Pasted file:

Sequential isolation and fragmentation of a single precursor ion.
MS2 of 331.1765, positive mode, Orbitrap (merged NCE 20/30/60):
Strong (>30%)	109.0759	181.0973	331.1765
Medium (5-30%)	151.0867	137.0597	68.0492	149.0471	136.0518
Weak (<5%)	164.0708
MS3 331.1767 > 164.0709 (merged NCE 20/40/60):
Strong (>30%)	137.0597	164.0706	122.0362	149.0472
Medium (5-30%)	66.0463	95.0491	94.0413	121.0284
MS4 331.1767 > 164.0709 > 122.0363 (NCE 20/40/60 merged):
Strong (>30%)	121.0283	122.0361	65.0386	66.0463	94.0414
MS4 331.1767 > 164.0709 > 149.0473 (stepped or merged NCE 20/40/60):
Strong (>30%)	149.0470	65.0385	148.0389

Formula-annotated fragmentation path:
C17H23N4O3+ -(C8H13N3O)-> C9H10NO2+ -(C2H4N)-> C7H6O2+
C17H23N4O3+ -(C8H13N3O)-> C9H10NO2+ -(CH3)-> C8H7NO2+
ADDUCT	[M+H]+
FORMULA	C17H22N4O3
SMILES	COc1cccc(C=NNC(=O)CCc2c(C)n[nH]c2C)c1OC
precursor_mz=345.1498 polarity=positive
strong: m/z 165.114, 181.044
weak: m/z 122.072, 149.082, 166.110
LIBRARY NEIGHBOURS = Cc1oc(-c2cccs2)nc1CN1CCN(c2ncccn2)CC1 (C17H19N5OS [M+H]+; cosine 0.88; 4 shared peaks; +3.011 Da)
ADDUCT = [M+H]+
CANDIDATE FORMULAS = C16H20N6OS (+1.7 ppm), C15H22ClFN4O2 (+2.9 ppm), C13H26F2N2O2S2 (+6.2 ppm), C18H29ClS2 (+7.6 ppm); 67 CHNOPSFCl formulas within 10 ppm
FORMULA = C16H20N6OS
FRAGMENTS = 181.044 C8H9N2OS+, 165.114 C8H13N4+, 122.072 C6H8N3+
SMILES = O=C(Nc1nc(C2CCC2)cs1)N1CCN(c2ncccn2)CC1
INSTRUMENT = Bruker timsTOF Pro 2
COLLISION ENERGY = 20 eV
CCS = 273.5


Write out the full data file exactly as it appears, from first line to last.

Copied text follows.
Sequential isolation and fragmentation of a single precursor ion.
MS2 of 331.1765, positive mode, Orbitrap (merged NCE 20/30/60):
Strong (>30%)	109.0759	181.0973	331.1765
Medium (5-30%)	151.0867	137.0597	68.0492	149.0471	136.0518
Weak (<5%)	164.0708
MS3 331.1767 > 164.0709 (merged NCE 20/40/60):
Strong (>30%)	137.0597	164.0706	122.0362	149.0472
Medium (5-30%)	66.0463	95.0491	94.0413	121.0284
MS4 331.1767 > 164.0709 > 122.0363 (NCE 20/40/60 merged):
Strong (>30%)	121.0283	122.0361	65.0386	66.0463	94.0414
MS4 331.1767 > 164.0709 > 149.0473 (stepped or merged NCE 20/40/60):
Strong (>30%)	149.0470	65.0385	148.0389

Formula-annotated fragmentation path:
C17H23N4O3+ -(C8H13N3O)-> C9H10NO2+ -(C2H4N)-> C7H6O2+
C17H23N4O3+ -(C8H13N3O)-> C9H10NO2+ -(CH3)-> C8H7NO2+
ADDUCT	[M+H]+
FORMULA	C17H22N4O3
SMILES	COc1cccc(C=NNC(=O)CCc2c(C)n[nH]c2C)c1OC
precursor_mz=345.1498 polarity=positive
strong: m/z 165.114, 181.044
weak: m/z 122.072, 149.082, 166.110
LIBRARY NEIGHBOURS = Cc1oc(-c2cccs2)nc1CN1CCN(c2ncccn2)CC1 (C17H19N5OS [M+H]+; cosine 0.88; 4 shared peaks; +3.011 Da)
ADDUCT = [M+H]+
CANDIDATE FORMULAS = C16H20N6OS (+1.7 ppm), C15H22ClFN4O2 (+2.9 ppm), C13H26F2N2O2S2 (+6.2 ppm), C18H29ClS2 (+7.6 ppm); 67 CHNOPSFCl formulas within 10 ppm
FORMULA = C16H20N6OS
FRAGMENTS = 181.044 C8H9N2OS+, 165.114 C8H13N4+, 122.072 C6H8N3+
SMILES = O=C(Nc1nc(C2CCC2)cs1)N1CCN(c2ncccn2)CC1
INSTRUMENT = Bruker timsTOF Pro 2
COLLISION ENERGY = 20 eV
CCS = 273.5